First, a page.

Fast forward a few years to the Vietnam War (Nov 1, 1955 – Apr 30, 1975). Viet-Man’s (aka Dell Palmer) story begins in 1963 New York where he is presented with choices of his own given the prospect of him serving in controversial war that Americans were clearly divided on. Dell is next seen as a Sergeant leading a patrol in Vietnam later that same year (1963). Clearly this must be an editing oversight or typographical error, as it is not actually possible for this to have occurred in the timeline provided.

While the U.S. had military “advisors” in Vietnam (known as French Indochina at the time) they were essentially Special Forces and CIA. U.S. forces did increase in number during the early 1960’s, however, it was not until the Gulf of Tonkin incident in 1964 that “regular” U.S. forces were authorized to deploy to Vietnam by President Lyndon B. Johnson (the year after President Kennedy was assassin). Combat operations and U.S. involvement peaked in 1968. As Dell Palmer is depicted as a young man living with his family (estimated to be 18 to 19 years old due to the issuance of his draft notice. Note that the “draft” during Vietnam did not really take off until after August of 1964 so it is unlikely that Dell’s draft notice would have either been received (or expected) in 1963 as the story indicates). Army basic training takes nine weeks, followed by 13 weeks of Infantryman training (MOS 11B), three weeks of Airborne training, three weeks of Special Forces Assessment and Selection (SFAS), and more than a year in the Special Forces Qualification Course (SFQC). This of course is before attending Live Environment Training (LET) which also takes a bit of time. Dell is indicated to be the rank of Sergeant, which takes two to four years after enlistment, which again is not mathematically possible to have occurred by the end of 1963 (used in the story).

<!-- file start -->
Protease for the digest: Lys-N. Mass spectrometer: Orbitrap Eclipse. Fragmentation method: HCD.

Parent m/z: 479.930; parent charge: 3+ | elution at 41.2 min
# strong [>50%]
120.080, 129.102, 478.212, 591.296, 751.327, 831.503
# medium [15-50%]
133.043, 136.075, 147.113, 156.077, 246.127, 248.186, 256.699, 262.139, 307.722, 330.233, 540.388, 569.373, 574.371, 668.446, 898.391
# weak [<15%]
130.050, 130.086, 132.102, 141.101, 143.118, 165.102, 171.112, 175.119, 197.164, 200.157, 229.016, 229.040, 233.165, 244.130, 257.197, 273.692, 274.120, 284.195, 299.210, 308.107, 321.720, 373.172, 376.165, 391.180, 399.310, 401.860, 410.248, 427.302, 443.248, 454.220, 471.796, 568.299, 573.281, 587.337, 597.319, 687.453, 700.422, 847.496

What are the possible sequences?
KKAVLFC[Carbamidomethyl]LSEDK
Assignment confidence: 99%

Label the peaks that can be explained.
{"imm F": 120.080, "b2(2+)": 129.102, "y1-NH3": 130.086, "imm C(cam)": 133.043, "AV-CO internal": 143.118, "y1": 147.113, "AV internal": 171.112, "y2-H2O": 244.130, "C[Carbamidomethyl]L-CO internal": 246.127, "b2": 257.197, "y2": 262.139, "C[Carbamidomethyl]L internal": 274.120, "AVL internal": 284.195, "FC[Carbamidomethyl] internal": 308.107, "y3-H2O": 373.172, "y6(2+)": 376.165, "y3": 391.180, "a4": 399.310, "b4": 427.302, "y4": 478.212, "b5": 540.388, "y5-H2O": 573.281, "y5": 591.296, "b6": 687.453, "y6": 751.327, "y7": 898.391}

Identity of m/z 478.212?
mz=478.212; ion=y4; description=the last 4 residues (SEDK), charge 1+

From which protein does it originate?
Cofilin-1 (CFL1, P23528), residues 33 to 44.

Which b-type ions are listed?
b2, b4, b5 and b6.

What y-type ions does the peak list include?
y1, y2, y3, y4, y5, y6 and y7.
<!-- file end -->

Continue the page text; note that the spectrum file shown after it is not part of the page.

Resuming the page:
This historical inaccuracy aside, Dell’s relationship with his family and subsequent involvement in Vietnam is a well told story. Dell made a series of personal choices, but never the choice to become a Bloodshot in contrast to the decisions made by Tank Man years earlier. This difference leads both characters to have significantly different views of the world and their new role(s) within it.

Artistically, pencils and inks are handled by artist Khari Evans (ImperiumArcher & Armstrong, 19 issues of Harbinger). Khari’s art style is a welcome experience for those familiar with much of Valiant Entertainment’s published books between 2012 and 2014, featuring a classic comic book look and feel using inks and hatching techniques to depict contrast and shading. Colorist Andrew Dalhouse (Faith, Unity, Ninjak, and Ivar, Timewalker) brings the story to life with layered colors which provide further depth, texture, and shading. Andrew’s rendering of flames during a brief Vietnam flashback is first class.

Bloodshot’s Day Off #1 is the heartfelt story of two Soldiers returning home after spending a lifetime at war. It touches on a what many soldiers leave behind, and are often unable to return to; however, it also provides a sense of hope, and of the camaraderie that exists between all who have answered their nation’s call to arms.

About The Author Former Contributor

Former Contributor